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Intelligence in the age of Google - speaking notes

Intelligence in the age of Google - speaking notes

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Published by John Koetsier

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Published by: John Koetsier on Oct 30, 2009
Copyright:Attribution Non-commercial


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Intelligence in the age of GoogleWHO SAID THIS?
"People who invent new technologies are not the best judges of their usefulness andvalue.Your invention will not help people to get smarter and learn more; it will in fact cause theexact opposite … they will forget more and learn less.You have not invented a better memory but just a way to search for thoughts.And the students who use your invention will not in fact acquire real-world knowledgebut rather data. They will think they know much when in fact they are incrediblyignorant. And because of this misconception, they will be a burden to society."- Thamus, the king of a great city of Upper Egypt … via Socrates … 2500 years ago
What did it mean to be intelligent in ancient Greece?- great memory? think of poets and their loooong songs/histories- reasoning?- verbal ability?What did it mean to be intelligent in medieval times?- could read and write- memory- books- knew Latin- knew the BibleWhat did it mean to be intelligent in the 19th and 20th century?- memory still a big deal- sources- booksWhat about today? What does it mean to be intelligent today?- are you as smart in person as you are on Skype, when you have access toGoogle?
OK … let's define intelligence …- 1800s Francis Galton, a cousin of Charles Darwin, measured scientists' headsizes to determine intelligence (no correlation was found)- Alfred Binet: intelligence is not a single thing; it's many- Gardner, 1993 book on Multiple Intelligences … problem solving (including theability to create new problems: creativity)1) Linguistic intelligence;2) Logical-mathematical intelligence;3) Spatial intelligence;4) Musical intelligence;5) Bodily-kinesthetic intelligence;6) Interpersonal intelligence;7) Intrapersonal intelligence- going to settle on problem-solving: the ability to get stuff done. (And dream upnew stuff to do.)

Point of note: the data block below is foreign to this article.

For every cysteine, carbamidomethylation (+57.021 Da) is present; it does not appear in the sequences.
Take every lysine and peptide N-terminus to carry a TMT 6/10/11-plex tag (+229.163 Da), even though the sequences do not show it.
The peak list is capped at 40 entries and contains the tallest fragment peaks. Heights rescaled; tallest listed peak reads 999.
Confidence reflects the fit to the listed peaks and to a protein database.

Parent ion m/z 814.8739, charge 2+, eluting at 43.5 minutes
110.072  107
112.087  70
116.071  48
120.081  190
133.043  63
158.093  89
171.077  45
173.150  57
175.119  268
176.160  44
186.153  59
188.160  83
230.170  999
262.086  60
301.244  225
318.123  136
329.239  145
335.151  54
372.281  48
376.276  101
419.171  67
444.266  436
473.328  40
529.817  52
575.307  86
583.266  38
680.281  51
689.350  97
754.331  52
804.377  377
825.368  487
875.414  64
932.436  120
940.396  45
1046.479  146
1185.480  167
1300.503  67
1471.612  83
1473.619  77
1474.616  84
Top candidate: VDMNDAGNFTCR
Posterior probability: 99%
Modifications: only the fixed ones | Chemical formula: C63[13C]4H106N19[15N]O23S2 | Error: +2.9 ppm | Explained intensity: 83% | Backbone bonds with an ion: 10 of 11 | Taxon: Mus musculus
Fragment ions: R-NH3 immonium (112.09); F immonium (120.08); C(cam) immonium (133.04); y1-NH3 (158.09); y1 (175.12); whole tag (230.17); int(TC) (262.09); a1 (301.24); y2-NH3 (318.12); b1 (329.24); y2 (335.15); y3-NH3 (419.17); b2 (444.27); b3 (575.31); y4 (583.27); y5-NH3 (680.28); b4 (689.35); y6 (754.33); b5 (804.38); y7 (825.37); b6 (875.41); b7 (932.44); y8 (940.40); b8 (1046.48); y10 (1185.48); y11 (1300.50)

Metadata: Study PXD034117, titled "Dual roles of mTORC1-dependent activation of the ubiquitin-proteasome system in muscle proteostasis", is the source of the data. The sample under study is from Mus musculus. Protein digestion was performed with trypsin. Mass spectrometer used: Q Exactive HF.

One of the reasons I wrote a paper about Google and intelligence is Nicholas Carr's2008 article "Is Google Making Us Stupid," which was published in a trade magazine,the Atlantic Monthly. Car is primarily concerned with the effect that the web in general,with its preference for immediacy and brevity … which he argues tends to reduce ourability to focus and concentrate for long periods of time … our ability to engage in whatCarr and others call "deep reading."The google generation, however, is dealing with far more than just a distractible multi-tasking mindset. Google and its competitors may be fostering other attitudes which areinimical to deep learning as well. Does Google, for example …- makes us think that everything has an answer?- makes us think that all answers are findable?- makes us think that answers should come quickly if we can just search for theright words?- makes us less dependent on our own thinking and more willing to be dependenton others?- makes us think that everything should be knowable after a quick 5 minute scan ofa web page?When I interviewed a high school teacher about this question, here's what he had tosay:
"Since Google, students need an answer quickly, so they don't know how to use aglossary or index. They want something right away, and to look back to a previousparagraph is too much effort."and"At times it may end up giving people a real quick fix to a problem and they may not beactually forced to think it through."He’s actually saying two things here. First, that students in some cases are seekingquick answers that others have created – received wisdom, so to speak - so they don’thave to undergo the intolerable mental stress of building interlocking edifices ofconjectures that lead to principles. And second, he’s saying that not only have studentsin some cases lost their desire to undertake the heavy intellectual lifting that is part ofthe traditional learning process … they’ve also even lost the ability to personally seekfor answers. After all, why read or even scan an old-fashioned dead tree tome when amulticolored electronic butler will do it for you?That’s a serious challenge to an education system. Regardless of whether teachers areusing digital or analog tools, if students don’t want to figure out the answer and alsowon’t strain themselves to find it personally, teaching anything beyond search andretrieval skills starts to sound like a significantly difficult uphill battle.This veteran teacher’s statement sounds eerily similar to comments reported bytechnology writer and author Nicholas Carr, who wrote the widely-discussed article IsGoogle Making Us Stupid in mid-2008. In it, Carr cites pathologist and educator BruceFriedman, who recently confessed that he has now “almost totally lost the ability to readand absorb a longish article on the web or in print."What's going on here?Some researchers have suggested that it's easier to teach (and to learn)
… (Bencze and Bowen).
is a series of facts …
is factsmarshalled, corralled, organized, combined with deep understanding and exploited inthe service of a goal.Does Google privilege about over how? Or is that just continuing a native humantendency? This is something to study further. But we know from as early as McLuhanthat media are NOT neutral.We're not going to solve this today, but it is worth noting that many researchers alsobelieve that digital technologies are unleashing significant educational a opportunity.Fischer and Konomi talk about technology and media helping us to “transcend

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